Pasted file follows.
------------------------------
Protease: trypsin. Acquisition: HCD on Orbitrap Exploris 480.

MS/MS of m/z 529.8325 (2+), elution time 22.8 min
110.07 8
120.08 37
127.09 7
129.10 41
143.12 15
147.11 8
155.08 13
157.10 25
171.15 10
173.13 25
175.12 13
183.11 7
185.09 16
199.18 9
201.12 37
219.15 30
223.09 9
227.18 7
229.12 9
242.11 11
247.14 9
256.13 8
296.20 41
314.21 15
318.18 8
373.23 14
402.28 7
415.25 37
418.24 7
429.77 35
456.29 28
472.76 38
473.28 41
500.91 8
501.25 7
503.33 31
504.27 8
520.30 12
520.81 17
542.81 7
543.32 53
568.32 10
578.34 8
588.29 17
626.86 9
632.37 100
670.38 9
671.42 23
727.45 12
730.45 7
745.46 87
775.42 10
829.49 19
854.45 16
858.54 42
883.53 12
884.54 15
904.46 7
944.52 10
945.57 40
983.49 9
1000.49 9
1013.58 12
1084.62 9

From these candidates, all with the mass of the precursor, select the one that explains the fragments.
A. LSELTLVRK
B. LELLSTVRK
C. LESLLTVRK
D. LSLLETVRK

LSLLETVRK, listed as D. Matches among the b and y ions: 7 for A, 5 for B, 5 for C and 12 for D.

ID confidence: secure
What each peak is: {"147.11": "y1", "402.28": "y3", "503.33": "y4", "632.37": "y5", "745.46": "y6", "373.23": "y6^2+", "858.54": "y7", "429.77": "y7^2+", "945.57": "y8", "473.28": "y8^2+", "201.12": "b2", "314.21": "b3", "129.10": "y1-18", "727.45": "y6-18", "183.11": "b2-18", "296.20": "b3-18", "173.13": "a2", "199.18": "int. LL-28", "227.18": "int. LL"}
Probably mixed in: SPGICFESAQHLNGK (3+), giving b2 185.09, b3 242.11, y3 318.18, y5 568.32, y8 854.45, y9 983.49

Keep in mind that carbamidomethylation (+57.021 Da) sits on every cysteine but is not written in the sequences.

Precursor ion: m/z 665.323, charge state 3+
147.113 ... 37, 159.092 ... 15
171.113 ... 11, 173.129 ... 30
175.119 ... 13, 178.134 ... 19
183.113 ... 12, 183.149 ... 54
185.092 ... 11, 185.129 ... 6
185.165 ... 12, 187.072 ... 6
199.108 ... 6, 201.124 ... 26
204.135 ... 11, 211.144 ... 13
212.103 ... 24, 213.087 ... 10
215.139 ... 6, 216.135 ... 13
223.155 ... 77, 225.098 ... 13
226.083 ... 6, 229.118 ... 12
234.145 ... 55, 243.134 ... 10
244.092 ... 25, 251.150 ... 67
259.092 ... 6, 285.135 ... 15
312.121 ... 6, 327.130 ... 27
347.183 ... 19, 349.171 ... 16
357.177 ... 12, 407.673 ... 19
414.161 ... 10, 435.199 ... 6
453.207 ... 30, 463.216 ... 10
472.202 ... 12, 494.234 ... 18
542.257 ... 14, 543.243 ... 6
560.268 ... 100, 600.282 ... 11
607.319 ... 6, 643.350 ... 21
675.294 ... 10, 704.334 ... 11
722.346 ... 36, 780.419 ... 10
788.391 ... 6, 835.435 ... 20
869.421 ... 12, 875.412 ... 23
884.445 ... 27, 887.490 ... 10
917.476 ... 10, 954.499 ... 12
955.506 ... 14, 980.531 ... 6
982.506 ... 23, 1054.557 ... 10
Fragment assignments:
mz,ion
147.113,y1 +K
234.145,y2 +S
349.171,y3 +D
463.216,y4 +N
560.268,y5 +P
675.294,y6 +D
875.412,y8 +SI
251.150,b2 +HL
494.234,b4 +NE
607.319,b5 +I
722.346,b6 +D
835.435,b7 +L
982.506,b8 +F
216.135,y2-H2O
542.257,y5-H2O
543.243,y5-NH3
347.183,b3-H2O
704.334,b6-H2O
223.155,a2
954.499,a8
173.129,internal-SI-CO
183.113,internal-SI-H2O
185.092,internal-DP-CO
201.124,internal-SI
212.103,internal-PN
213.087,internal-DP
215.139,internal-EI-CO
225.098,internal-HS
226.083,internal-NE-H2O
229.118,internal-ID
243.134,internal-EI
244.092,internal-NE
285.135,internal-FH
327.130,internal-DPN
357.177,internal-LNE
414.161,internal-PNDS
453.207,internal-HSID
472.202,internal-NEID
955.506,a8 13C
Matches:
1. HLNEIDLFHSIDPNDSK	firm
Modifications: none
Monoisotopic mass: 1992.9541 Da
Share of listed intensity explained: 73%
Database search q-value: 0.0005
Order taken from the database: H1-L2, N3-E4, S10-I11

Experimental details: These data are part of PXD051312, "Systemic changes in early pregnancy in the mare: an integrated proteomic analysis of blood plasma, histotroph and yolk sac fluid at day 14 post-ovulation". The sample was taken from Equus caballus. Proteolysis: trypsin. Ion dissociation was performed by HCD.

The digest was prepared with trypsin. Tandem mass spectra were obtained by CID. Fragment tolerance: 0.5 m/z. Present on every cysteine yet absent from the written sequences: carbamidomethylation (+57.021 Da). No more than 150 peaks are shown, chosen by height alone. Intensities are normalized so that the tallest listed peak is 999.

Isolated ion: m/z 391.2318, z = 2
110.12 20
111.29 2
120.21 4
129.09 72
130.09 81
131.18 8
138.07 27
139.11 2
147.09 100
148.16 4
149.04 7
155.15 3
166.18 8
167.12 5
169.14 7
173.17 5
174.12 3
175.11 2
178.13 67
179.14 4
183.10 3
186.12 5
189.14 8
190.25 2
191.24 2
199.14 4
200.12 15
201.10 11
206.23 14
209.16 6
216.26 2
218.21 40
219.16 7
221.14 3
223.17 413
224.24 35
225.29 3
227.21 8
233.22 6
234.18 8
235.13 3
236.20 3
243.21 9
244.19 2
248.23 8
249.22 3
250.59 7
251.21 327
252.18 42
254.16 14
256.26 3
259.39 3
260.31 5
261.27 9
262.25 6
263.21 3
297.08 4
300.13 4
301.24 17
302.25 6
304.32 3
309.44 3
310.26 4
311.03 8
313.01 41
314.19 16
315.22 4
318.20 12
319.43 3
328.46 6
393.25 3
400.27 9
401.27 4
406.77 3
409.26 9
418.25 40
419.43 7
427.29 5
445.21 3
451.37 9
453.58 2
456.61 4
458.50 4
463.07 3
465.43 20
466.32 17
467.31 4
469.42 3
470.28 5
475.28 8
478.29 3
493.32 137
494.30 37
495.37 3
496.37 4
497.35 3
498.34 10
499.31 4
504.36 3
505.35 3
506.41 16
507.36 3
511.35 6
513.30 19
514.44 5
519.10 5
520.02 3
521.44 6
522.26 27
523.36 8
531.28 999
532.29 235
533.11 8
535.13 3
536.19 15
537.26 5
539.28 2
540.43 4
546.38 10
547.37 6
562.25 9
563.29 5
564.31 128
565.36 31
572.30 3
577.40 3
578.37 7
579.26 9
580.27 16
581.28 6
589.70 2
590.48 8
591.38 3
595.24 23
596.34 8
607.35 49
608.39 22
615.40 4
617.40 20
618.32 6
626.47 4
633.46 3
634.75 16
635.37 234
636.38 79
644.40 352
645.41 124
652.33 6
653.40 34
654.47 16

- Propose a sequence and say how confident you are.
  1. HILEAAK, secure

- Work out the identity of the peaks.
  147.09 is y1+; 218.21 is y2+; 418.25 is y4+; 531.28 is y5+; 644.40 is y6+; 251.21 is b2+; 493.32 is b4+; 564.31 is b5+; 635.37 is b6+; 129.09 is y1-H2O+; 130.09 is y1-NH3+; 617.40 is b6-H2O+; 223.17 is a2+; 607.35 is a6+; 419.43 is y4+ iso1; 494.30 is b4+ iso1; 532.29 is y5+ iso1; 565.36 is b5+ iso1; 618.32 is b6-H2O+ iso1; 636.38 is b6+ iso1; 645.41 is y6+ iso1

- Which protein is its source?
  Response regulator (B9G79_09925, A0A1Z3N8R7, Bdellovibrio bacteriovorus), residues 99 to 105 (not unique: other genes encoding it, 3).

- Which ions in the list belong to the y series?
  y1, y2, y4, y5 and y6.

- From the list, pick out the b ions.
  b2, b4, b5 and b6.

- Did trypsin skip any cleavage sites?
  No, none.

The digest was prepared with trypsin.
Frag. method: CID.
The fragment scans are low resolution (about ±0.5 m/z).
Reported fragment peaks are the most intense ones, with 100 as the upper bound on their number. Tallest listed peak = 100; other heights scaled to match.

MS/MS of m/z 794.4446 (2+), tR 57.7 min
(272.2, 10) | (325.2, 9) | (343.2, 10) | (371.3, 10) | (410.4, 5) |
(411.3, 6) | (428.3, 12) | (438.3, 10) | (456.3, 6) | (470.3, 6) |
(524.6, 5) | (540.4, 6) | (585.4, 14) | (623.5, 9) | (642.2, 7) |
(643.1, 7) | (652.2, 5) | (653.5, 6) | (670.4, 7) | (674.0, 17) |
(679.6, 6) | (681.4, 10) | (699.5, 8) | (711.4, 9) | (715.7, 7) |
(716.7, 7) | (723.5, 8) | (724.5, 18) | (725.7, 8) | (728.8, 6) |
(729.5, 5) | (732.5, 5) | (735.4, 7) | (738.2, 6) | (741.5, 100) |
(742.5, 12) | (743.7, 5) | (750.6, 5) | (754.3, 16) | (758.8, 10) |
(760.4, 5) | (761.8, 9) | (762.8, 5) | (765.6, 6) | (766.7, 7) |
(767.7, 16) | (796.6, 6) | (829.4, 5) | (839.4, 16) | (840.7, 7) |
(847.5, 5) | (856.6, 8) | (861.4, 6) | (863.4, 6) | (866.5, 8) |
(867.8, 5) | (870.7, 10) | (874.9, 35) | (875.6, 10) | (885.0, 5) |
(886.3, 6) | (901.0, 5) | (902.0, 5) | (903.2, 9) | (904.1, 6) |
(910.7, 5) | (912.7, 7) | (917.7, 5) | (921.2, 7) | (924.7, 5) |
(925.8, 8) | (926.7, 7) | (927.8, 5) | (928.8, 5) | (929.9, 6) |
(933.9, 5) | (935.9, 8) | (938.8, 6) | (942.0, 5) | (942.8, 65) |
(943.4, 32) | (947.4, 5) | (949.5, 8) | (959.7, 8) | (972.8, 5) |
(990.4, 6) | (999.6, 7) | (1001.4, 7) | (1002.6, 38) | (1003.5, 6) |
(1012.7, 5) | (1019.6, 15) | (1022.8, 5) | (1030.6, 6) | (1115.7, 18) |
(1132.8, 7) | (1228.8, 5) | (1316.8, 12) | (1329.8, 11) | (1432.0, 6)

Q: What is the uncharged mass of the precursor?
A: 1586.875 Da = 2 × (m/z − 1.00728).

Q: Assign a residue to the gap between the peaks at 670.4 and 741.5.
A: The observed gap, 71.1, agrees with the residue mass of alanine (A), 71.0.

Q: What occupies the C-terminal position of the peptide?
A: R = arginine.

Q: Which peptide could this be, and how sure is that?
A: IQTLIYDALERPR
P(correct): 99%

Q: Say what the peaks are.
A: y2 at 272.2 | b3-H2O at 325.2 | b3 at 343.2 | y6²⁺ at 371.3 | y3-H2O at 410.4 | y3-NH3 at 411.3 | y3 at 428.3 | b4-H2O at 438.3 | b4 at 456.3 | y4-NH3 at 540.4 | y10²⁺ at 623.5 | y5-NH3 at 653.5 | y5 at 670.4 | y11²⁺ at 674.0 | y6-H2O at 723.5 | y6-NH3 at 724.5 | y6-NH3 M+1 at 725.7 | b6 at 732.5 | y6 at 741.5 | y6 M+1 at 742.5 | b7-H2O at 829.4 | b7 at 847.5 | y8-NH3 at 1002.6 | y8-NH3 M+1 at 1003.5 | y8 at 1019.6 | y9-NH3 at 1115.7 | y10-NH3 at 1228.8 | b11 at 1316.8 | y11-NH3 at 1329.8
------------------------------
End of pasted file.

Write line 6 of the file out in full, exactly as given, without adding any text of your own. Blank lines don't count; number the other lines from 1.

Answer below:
129.10 41